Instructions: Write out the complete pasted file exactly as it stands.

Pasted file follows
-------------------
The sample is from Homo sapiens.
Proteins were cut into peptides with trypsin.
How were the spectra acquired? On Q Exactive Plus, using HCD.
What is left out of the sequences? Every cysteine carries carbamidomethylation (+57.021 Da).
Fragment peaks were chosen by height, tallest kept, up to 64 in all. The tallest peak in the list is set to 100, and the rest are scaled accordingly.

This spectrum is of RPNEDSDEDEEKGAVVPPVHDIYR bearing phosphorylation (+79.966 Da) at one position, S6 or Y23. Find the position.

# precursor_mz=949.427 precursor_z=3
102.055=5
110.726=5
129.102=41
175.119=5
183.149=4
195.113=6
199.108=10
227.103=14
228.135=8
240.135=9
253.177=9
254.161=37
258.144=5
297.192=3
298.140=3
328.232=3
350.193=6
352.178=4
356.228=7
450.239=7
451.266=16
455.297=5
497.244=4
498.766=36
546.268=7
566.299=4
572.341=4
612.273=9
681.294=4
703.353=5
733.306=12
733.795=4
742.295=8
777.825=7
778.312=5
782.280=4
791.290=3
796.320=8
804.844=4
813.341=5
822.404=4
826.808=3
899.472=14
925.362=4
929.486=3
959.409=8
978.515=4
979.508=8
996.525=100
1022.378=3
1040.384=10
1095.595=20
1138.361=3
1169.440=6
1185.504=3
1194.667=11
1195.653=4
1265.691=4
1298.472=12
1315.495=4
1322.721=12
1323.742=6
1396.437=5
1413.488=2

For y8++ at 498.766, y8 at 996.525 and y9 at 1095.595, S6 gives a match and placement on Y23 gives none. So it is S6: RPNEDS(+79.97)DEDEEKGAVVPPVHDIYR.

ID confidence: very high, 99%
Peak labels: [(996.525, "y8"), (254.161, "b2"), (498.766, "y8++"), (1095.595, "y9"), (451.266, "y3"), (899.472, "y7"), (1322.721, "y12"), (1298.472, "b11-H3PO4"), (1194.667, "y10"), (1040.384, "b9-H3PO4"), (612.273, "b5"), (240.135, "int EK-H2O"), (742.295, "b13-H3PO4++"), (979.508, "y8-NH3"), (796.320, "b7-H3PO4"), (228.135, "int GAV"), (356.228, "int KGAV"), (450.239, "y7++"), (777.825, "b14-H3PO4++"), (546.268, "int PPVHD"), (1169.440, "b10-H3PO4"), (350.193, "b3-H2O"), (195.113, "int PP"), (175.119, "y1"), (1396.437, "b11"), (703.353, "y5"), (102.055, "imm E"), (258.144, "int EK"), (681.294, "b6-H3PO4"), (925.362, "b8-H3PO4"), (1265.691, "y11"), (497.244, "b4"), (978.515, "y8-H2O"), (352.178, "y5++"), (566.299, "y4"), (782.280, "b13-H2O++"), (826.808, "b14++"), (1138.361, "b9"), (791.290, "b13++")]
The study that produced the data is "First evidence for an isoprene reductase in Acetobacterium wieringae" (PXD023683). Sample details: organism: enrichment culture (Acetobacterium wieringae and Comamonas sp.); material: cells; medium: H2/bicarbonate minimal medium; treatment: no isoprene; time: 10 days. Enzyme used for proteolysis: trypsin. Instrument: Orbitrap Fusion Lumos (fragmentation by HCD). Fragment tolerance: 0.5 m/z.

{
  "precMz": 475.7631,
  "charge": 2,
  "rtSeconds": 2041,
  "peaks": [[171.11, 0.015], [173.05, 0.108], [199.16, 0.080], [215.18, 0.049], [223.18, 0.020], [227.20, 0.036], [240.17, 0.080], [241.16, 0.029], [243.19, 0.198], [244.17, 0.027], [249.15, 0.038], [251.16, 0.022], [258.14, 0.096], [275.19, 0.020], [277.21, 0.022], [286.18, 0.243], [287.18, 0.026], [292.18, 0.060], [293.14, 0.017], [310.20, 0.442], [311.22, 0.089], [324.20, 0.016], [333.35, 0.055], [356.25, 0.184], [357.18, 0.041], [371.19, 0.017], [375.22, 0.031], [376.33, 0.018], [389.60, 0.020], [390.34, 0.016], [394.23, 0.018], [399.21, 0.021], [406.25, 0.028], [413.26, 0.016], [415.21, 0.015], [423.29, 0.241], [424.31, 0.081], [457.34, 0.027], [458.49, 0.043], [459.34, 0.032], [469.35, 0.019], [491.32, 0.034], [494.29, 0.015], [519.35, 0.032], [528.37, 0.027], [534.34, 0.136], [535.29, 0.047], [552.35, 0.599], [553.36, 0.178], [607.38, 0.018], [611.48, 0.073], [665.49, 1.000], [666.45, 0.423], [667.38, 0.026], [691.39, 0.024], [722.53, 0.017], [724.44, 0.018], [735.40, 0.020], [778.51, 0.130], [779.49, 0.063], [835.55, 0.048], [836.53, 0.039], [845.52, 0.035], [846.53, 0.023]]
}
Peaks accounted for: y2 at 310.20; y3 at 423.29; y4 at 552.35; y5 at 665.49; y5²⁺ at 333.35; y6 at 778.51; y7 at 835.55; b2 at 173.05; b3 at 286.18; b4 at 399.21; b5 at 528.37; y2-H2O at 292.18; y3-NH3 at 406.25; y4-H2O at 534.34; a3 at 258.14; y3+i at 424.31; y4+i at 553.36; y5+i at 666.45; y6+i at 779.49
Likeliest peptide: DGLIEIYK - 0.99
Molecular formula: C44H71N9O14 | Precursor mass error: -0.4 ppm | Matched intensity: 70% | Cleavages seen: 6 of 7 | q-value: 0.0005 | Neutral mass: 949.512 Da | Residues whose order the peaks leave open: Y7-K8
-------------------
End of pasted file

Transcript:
The sample is from Homo sapiens.
Proteins were cut into peptides with trypsin.
How were the spectra acquired? On Q Exactive Plus, using HCD.
What is left out of the sequences? Every cysteine carries carbamidomethylation (+57.021 Da).
Fragment peaks were chosen by height, tallest kept, up to 64 in all. The tallest peak in the list is set to 100, and the rest are scaled accordingly.

This spectrum is of RPNEDSDEDEEKGAVVPPVHDIYR bearing phosphorylation (+79.966 Da) at one position, S6 or Y23. Find the position.

# precursor_mz=949.427 precursor_z=3
102.055=5
110.726=5
129.102=41
175.119=5
183.149=4
195.113=6
199.108=10
227.103=14
228.135=8
240.135=9
253.177=9
254.161=37
258.144=5
297.192=3
298.140=3
328.232=3
350.193=6
352.178=4
356.228=7
450.239=7
451.266=16
455.297=5
497.244=4
498.766=36
546.268=7
566.299=4
572.341=4
612.273=9
681.294=4
703.353=5
733.306=12
733.795=4
742.295=8
777.825=7
778.312=5
782.280=4
791.290=3
796.320=8
804.844=4
813.341=5
822.404=4
826.808=3
899.472=14
925.362=4
929.486=3
959.409=8
978.515=4
979.508=8
996.525=100
1022.378=3
1040.384=10
1095.595=20
1138.361=3
1169.440=6
1185.504=3
1194.667=11
1195.653=4
1265.691=4
1298.472=12
1315.495=4
1322.721=12
1323.742=6
1396.437=5
1413.488=2

For y8++ at 498.766, y8 at 996.525 and y9 at 1095.595, S6 gives a match and placement on Y23 gives none. So it is S6: RPNEDS(+79.97)DEDEEKGAVVPPVHDIYR.

ID confidence: very high, 99%
Peak labels: [(996.525, "y8"), (254.161, "b2"), (498.766, "y8++"), (1095.595, "y9"), (451.266, "y3"), (899.472, "y7"), (1322.721, "y12"), (1298.472, "b11-H3PO4"), (1194.667, "y10"), (1040.384, "b9-H3PO4"), (612.273, "b5"), (240.135, "int EK-H2O"), (742.295, "b13-H3PO4++"), (979.508, "y8-NH3"), (796.320, "b7-H3PO4"), (228.135, "int GAV"), (356.228, "int KGAV"), (450.239, "y7++"), (777.825, "b14-H3PO4++"), (546.268, "int PPVHD"), (1169.440, "b10-H3PO4"), (350.193, "b3-H2O"), (195.113, "int PP"), (175.119, "y1"), (1396.437, "b11"), (703.353, "y5"), (102.055, "imm E"), (258.144, "int EK"), (681.294, "b6-H3PO4"), (925.362, "b8-H3PO4"), (1265.691, "y11"), (497.244, "b4"), (978.515, "y8-H2O"), (352.178, "y5++"), (566.299, "y4"), (782.280, "b13-H2O++"), (826.808, "b14++"), (1138.361, "b9"), (791.290, "b13++")]
The study that produced the data is "First evidence for an isoprene reductase in Acetobacterium wieringae" (PXD023683). Sample details: organism: enrichment culture (Acetobacterium wieringae and Comamonas sp.); material: cells; medium: H2/bicarbonate minimal medium; treatment: no isoprene; time: 10 days. Enzyme used for proteolysis: trypsin. Instrument: Orbitrap Fusion Lumos (fragmentation by HCD). Fragment tolerance: 0.5 m/z.

{
  "precMz": 475.7631,
  "charge": 2,
  "rtSeconds": 2041,
  "peaks": [[171.11, 0.015], [173.05, 0.108], [199.16, 0.080], [215.18, 0.049], [223.18, 0.020], [227.20, 0.036], [240.17, 0.080], [241.16, 0.029], [243.19, 0.198], [244.17, 0.027], [249.15, 0.038], [251.16, 0.022], [258.14, 0.096], [275.19, 0.020], [277.21, 0.022], [286.18, 0.243], [287.18, 0.026], [292.18, 0.060], [293.14, 0.017], [310.20, 0.442], [311.22, 0.089], [324.20, 0.016], [333.35, 0.055], [356.25, 0.184], [357.18, 0.041], [371.19, 0.017], [375.22, 0.031], [376.33, 0.018], [389.60, 0.020], [390.34, 0.016], [394.23, 0.018], [399.21, 0.021], [406.25, 0.028], [413.26, 0.016], [415.21, 0.015], [423.29, 0.241], [424.31, 0.081], [457.34, 0.027], [458.49, 0.043], [459.34, 0.032], [469.35, 0.019], [491.32, 0.034], [494.29, 0.015], [519.35, 0.032], [528.37, 0.027], [534.34, 0.136], [535.29, 0.047], [552.35, 0.599], [553.36, 0.178], [607.38, 0.018], [611.48, 0.073], [665.49, 1.000], [666.45, 0.423], [667.38, 0.026], [691.39, 0.024], [722.53, 0.017], [724.44, 0.018], [735.40, 0.020], [778.51, 0.130], [779.49, 0.063], [835.55, 0.048], [836.53, 0.039], [845.52, 0.035], [846.53, 0.023]]
}
Peaks accounted for: y2 at 310.20; y3 at 423.29; y4 at 552.35; y5 at 665.49; y5²⁺ at 333.35; y6 at 778.51; y7 at 835.55; b2 at 173.05; b3 at 286.18; b4 at 399.21; b5 at 528.37; y2-H2O at 292.18; y3-NH3 at 406.25; y4-H2O at 534.34; a3 at 258.14; y3+i at 424.31; y4+i at 553.36; y5+i at 666.45; y6+i at 779.49
Likeliest peptide: DGLIEIYK - 0.99
Molecular formula: C44H71N9O14 | Precursor mass error: -0.4 ppm | Matched intensity: 70% | Cleavages seen: 6 of 7 | q-value: 0.0005 | Neutral mass: 949.512 Da | Residues whose order the peaks leave open: Y7-K8